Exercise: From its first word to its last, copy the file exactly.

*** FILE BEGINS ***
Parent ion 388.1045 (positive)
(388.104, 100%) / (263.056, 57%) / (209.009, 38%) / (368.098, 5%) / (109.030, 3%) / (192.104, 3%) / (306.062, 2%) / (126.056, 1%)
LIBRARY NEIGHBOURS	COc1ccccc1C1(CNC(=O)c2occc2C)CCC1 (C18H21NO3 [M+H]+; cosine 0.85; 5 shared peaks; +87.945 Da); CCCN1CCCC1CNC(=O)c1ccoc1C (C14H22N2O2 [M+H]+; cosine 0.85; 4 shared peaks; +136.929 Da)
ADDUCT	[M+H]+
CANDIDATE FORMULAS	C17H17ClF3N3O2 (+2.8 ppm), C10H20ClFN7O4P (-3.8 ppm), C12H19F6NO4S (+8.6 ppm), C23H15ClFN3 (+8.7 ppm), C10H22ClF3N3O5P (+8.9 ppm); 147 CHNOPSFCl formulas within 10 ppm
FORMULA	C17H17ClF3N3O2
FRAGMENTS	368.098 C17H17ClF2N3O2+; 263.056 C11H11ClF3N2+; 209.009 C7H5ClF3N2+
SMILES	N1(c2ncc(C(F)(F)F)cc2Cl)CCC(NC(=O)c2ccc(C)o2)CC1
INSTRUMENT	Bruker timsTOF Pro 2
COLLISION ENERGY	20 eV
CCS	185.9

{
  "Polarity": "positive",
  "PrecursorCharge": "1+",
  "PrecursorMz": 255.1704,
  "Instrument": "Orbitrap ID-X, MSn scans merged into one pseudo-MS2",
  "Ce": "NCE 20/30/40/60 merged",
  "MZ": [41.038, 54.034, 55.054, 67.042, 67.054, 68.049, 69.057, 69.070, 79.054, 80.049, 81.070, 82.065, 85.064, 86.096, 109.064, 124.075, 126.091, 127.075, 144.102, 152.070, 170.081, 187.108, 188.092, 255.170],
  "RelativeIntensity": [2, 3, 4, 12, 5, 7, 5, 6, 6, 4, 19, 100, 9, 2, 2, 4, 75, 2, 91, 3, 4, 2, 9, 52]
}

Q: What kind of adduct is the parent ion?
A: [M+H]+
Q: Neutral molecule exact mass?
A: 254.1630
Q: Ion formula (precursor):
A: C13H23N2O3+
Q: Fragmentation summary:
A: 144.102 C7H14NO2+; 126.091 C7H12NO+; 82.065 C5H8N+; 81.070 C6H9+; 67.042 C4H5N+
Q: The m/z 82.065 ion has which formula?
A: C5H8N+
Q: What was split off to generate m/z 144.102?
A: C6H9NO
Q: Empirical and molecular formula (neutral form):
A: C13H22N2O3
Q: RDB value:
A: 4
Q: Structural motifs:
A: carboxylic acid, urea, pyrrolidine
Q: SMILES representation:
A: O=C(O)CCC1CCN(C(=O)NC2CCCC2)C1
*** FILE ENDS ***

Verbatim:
Parent ion 388.1045 (positive)
(388.104, 100%) / (263.056, 57%) / (209.009, 38%) / (368.098, 5%) / (109.030, 3%) / (192.104, 3%) / (306.062, 2%) / (126.056, 1%)
LIBRARY NEIGHBOURS	COc1ccccc1C1(CNC(=O)c2occc2C)CCC1 (C18H21NO3 [M+H]+; cosine 0.85; 5 shared peaks; +87.945 Da); CCCN1CCCC1CNC(=O)c1ccoc1C (C14H22N2O2 [M+H]+; cosine 0.85; 4 shared peaks; +136.929 Da)
ADDUCT	[M+H]+
CANDIDATE FORMULAS	C17H17ClF3N3O2 (+2.8 ppm), C10H20ClFN7O4P (-3.8 ppm), C12H19F6NO4S (+8.6 ppm), C23H15ClFN3 (+8.7 ppm), C10H22ClF3N3O5P (+8.9 ppm); 147 CHNOPSFCl formulas within 10 ppm
FORMULA	C17H17ClF3N3O2
FRAGMENTS	368.098 C17H17ClF2N3O2+; 263.056 C11H11ClF3N2+; 209.009 C7H5ClF3N2+
SMILES	N1(c2ncc(C(F)(F)F)cc2Cl)CCC(NC(=O)c2ccc(C)o2)CC1
INSTRUMENT	Bruker timsTOF Pro 2
COLLISION ENERGY	20 eV
CCS	185.9

{
  "Polarity": "positive",
  "PrecursorCharge": "1+",
  "PrecursorMz": 255.1704,
  "Instrument": "Orbitrap ID-X, MSn scans merged into one pseudo-MS2",
  "Ce": "NCE 20/30/40/60 merged",
  "MZ": [41.038, 54.034, 55.054, 67.042, 67.054, 68.049, 69.057, 69.070, 79.054, 80.049, 81.070, 82.065, 85.064, 86.096, 109.064, 124.075, 126.091, 127.075, 144.102, 152.070, 170.081, 187.108, 188.092, 255.170],
  "RelativeIntensity": [2, 3, 4, 12, 5, 7, 5, 6, 6, 4, 19, 100, 9, 2, 2, 4, 75, 2, 91, 3, 4, 2, 9, 52]
}

Q: What kind of adduct is the parent ion?
A: [M+H]+
Q: Neutral molecule exact mass?
A: 254.1630
Q: Ion formula (precursor):
A: C13H23N2O3+
Q: Fragmentation summary:
A: 144.102 C7H14NO2+; 126.091 C7H12NO+; 82.065 C5H8N+; 81.070 C6H9+; 67.042 C4H5N+
Q: The m/z 82.065 ion has which formula?
A: C5H8N+
Q: What was split off to generate m/z 144.102?
A: C6H9NO
Q: Empirical and molecular formula (neutral form):
A: C13H22N2O3
Q: RDB value:
A: 4
Q: Structural motifs:
A: carboxylic acid, urea, pyrrolidine
Q: SMILES representation:
A: O=C(O)CCC1CCN(C(=O)NC2CCCC2)C1